Straighten Paper Garland Using Photoshop’s Puppet Warp Tool
It has been obvious since the debut of Adobe Photoshop in 1990 that its possible uses would be endless, particularly since the introduction of layers in Photoshop way back in 1994. In 2013, Photoshop introduced Puppet Warp, a feature that lets you select areas of an image, add pivot points, and move parts of the image like a manikin figurine. (The feature has since been added to Illustrator, too, for editing vector shapes.)
I recently used this feature to straighten an image of paper garland that I photographed and used for a custom wrapping paper design for the holiday season. I hadn’t used Puppet Warp in quite some time and was struck (again) by how powerful and simple it is to use. It was a critical step to reaching my final piece of art.
Let’s start with the end in mind: My goal was to make a holiday-themed pattern that would be used to create custom wrapping paper as part of our creative team’s efforts to make client gifts at the end of 2018. I wanted something festive, all-inclusive, and representative of San Antonio’s rich and colorful heritage. Here’s how the final design turned out (this is a detail image of a larger design):
Here are the steps I took to end up with my finished design:
1. Find inspiration
My inspiration came from strands of handmade paper garland that my family has put on our Christmas tree for years. It’s colorful, festive, and since it’s handmade, each section is unique.
2. Get the basic shot
It’s almost embarrassing how low-tech and highly amateur this photo setup was, but it’s a great example of how you don’t always need professional lighting or even a great camera to pull off an interesting design. I put a large sheet of white paper on the floor, raised a tripod to the highest position possible, positioned a camera at a 90-degree angle and shot straight down on the garland under (gasp!) fluorescent office lighting and no flash in RAW format. I arranged the garland on the white paper as straight as I could get it, but its natural tendency is to not lay straight due to how it’s woven together. The original shot is dull, the garland is anything but straight, and the whole thing certainly falls short of the desired level of festivity.
3. Adjust color and levels
The next step was to use Photoshop’s Levels, Curves, Hue/Saturation, Shadows/Highlights, and Selective Color tools to get the color in the original shot somewhat pleasing.
4. Use Puppet Warp to straighten each strand of garland
Using the lasso selection tool in Photoshop, I made a quick selection of the far left strand of garland. With the selection made, I chose Edit > Puppet Warp, and Photoshop made a “mesh” of my selected area. I then clicked on five spots where I wanted to create joints for warping. Finally, I clicked-and-dragged to move the selection until the garland appeared straight. I used a guide (in light blue) to help me make sure straight was “straight,” as you can see in the short video below.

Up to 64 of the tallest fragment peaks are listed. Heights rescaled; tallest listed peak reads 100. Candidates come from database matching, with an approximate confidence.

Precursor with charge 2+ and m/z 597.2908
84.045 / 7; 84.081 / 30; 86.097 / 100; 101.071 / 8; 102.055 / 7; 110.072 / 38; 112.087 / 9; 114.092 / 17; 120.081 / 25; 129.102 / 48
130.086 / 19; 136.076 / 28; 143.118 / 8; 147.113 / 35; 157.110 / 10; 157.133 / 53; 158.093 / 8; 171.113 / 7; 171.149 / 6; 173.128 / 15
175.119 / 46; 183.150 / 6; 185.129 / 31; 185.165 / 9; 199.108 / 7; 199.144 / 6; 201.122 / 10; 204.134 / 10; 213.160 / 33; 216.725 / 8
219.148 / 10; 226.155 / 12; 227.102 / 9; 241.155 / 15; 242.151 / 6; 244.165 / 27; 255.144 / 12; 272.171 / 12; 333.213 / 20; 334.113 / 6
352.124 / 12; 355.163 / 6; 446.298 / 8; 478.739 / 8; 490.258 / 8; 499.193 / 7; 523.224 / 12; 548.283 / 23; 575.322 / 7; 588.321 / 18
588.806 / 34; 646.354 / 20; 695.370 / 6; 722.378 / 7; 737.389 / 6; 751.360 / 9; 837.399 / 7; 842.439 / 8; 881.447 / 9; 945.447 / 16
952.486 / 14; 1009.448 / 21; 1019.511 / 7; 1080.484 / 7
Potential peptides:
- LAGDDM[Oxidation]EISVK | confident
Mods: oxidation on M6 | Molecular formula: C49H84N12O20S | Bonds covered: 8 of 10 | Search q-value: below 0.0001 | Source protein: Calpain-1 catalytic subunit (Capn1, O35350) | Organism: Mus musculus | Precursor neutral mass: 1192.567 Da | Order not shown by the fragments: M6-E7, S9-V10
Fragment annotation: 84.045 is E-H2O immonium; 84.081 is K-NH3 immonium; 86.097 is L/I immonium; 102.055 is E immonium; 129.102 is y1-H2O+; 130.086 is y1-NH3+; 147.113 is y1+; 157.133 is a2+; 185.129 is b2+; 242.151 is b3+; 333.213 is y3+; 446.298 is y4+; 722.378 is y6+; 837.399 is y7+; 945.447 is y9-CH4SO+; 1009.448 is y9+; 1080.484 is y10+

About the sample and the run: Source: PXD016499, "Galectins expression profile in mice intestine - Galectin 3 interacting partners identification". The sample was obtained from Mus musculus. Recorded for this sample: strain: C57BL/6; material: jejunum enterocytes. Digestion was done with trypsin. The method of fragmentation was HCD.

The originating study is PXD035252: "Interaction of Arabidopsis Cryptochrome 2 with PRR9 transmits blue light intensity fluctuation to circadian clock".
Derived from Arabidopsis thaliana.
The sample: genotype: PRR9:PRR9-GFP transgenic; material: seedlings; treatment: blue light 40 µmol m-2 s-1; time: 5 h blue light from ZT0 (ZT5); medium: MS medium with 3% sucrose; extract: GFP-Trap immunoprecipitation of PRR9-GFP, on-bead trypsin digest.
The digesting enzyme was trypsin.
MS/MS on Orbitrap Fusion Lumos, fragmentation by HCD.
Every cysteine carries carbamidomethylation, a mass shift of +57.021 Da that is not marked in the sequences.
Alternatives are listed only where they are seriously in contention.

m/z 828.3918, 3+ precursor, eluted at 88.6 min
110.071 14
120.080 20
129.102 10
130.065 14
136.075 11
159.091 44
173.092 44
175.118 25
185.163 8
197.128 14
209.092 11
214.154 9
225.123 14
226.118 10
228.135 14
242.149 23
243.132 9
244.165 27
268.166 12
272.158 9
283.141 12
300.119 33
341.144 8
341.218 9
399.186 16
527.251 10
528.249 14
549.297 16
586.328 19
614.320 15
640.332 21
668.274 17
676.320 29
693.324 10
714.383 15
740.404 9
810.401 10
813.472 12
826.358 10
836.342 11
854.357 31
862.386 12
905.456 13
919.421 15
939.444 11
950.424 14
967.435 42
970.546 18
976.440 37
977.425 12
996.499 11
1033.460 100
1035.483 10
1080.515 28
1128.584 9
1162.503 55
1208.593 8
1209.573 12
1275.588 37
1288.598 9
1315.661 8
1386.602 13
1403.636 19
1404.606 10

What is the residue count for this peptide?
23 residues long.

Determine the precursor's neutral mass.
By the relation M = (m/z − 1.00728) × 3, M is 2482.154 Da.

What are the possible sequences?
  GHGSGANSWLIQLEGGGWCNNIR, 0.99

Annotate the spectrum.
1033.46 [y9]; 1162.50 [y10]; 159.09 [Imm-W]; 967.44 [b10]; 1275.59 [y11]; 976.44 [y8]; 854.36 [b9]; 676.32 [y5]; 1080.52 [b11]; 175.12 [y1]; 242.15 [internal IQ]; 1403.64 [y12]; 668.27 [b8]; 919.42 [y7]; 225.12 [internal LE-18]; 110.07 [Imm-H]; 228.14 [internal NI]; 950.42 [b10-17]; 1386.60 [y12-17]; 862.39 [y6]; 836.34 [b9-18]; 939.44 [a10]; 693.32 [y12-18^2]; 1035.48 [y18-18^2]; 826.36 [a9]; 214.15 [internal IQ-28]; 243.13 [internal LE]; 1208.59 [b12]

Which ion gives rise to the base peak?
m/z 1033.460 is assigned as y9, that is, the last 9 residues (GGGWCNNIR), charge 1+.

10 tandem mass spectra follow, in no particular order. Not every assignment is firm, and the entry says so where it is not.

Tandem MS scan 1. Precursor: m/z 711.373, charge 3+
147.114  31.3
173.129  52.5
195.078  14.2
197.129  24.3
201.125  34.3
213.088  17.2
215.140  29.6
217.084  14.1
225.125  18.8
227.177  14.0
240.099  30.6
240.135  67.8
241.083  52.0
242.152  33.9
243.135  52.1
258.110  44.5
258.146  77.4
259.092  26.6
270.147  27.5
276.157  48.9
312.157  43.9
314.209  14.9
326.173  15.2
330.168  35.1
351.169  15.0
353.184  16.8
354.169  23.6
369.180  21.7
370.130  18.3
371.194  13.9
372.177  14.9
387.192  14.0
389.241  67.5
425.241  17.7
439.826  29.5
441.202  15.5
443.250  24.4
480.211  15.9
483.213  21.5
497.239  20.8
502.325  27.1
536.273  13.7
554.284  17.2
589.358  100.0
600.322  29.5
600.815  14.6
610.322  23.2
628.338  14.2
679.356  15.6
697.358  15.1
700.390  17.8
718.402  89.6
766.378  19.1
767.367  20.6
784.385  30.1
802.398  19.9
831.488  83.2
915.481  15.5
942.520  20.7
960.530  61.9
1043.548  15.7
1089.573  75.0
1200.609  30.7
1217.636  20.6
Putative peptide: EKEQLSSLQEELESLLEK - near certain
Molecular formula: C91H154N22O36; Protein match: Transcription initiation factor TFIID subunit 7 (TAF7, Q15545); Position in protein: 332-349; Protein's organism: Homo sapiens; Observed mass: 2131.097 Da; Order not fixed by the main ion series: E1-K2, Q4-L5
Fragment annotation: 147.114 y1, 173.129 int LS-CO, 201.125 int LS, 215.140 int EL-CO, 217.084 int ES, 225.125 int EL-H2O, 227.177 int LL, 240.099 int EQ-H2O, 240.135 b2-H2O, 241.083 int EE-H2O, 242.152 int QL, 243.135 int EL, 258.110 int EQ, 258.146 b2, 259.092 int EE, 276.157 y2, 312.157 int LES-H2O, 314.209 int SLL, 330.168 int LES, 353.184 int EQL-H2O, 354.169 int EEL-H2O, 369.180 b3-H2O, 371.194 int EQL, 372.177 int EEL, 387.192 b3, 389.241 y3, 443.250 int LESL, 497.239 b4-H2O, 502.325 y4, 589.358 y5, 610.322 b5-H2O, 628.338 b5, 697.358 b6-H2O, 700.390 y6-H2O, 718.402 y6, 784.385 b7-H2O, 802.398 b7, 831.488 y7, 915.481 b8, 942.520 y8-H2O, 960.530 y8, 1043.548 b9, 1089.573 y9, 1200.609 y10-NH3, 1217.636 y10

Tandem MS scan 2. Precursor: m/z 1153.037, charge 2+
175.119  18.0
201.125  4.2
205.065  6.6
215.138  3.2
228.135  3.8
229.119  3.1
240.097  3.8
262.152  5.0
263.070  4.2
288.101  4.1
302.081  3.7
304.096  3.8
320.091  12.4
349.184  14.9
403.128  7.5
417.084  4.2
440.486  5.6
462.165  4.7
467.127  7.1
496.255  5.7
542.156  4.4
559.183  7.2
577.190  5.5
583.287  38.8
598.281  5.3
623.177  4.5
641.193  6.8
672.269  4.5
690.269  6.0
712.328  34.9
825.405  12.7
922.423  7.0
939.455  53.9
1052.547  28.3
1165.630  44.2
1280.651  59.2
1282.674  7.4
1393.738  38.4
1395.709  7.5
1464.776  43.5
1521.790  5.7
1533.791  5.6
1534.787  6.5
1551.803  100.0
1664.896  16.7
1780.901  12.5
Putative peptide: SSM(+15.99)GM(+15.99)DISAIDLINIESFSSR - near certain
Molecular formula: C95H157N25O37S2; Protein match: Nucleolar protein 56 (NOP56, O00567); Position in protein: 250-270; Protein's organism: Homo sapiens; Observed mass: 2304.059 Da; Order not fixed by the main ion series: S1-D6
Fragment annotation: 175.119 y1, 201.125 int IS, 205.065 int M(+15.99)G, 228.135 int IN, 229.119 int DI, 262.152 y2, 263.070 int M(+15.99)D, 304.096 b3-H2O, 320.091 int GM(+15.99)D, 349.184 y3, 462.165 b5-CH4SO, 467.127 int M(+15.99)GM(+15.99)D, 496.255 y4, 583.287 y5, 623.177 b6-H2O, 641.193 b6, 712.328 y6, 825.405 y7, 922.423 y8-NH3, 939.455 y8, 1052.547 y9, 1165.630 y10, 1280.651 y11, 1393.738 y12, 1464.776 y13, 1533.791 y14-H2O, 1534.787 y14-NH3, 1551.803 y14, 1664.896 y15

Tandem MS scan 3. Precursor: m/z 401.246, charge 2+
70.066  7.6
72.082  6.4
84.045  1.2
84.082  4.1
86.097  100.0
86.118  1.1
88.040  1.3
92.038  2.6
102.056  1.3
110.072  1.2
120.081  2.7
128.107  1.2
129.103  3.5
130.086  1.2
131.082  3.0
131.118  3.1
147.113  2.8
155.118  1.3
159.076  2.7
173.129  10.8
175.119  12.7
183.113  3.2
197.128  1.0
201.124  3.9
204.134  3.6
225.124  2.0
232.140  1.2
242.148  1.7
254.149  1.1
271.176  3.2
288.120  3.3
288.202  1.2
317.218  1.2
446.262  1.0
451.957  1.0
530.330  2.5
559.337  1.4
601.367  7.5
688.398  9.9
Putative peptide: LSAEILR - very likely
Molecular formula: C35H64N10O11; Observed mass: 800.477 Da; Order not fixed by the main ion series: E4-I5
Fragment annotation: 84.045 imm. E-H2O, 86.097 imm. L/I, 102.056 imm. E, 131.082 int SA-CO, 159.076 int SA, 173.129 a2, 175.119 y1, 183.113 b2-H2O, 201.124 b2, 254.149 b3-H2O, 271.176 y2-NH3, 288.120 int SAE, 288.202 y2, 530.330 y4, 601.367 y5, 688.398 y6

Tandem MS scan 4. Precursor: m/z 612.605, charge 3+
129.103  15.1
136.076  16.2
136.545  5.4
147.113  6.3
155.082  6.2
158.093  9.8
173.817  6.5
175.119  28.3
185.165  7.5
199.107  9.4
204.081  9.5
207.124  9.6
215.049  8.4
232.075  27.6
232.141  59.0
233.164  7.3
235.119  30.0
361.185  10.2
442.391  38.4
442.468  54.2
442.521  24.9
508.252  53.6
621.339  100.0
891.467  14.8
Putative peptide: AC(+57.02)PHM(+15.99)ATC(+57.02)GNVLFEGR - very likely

5. Have patience, and repeat
I used the same technique on all 7 strands of garland to end up with 7 unique and (almost) perfectly straight strands. I was pleased with how the adjusted image looked pretty natural despite the amount of time spent adjusting the garland’s position.
Here’s a before-and-after of my original RAW shot, and the color-adjusted image with straightened garland.
6. Have more patience, and mask
I zoomed in close and used the lasso tool to select the outer edge of each strand of garland, refined the selection, and made a mask for each strand, which eliminated the background and the shadows in the image. You can see the refined selection on the left-hand strand of garland in the image below:
7. Make it painterly using Illustrator’s Live Trace
I needed to address the absurd amount of noise and grain in my original image, too, which was due to the fact that I put no effort into lighting the original photograph. I saved out a jpeg image of each masked-out strand of garland, imported each jpeg into an Illustrator document, and used the Low-Fidelty Photo setting in Live Trace to get a painterly effect. Below you can see the original jpeg on the left, my Live Trace selection, and the result on the right. This removed all the unwanted noise and provided me with a very hand-painted effect that I thought worked well.
8. Arrange the garland
I arranged the 7 pieces of live-traced vector garland on an Illustrator artboard, leaving myself enough space for a bit of copy between each strand, and being careful to arrange each strand so it would be uniquely cropped and not be immediately evident that I was only working with seven strands, but used a total of 12 strands for the step-and-repeat wrapping paper design. I also reflected some of the strands to further hide any kind of repetition in the artwork. The image area for each “tile” of repetition was 30” high and 36” long, so that also had to be considered for the overall pattern.
9. Add festive greetings
I selected a couple typefaces, set up “HAPPY HOLIDAYS” and “FELICES FIESTAS,” letterspaced as needed, then made each letter a different color that I eyedropped out of the garland.
10. Final step: Inject more festiveness
I still felt like the colors could be brighter and more saturated, so I imported my Illustrator file into Photoshop as a vector smart object and further brightened and saturated the colors for the final art, as shown below.
This was one of several wrapping paper designs that our designers and art directors created as gifts for some of our clients at the end of 2018. Texas Creative was thrilled to receive a Gold Addy and a Special Judges Award at the 2019 American Advertising Awards in February for all of our team’s designs.
Have you used Puppet Warp in Photoshop as an integral part of your own artwork? Share with us in the comments below.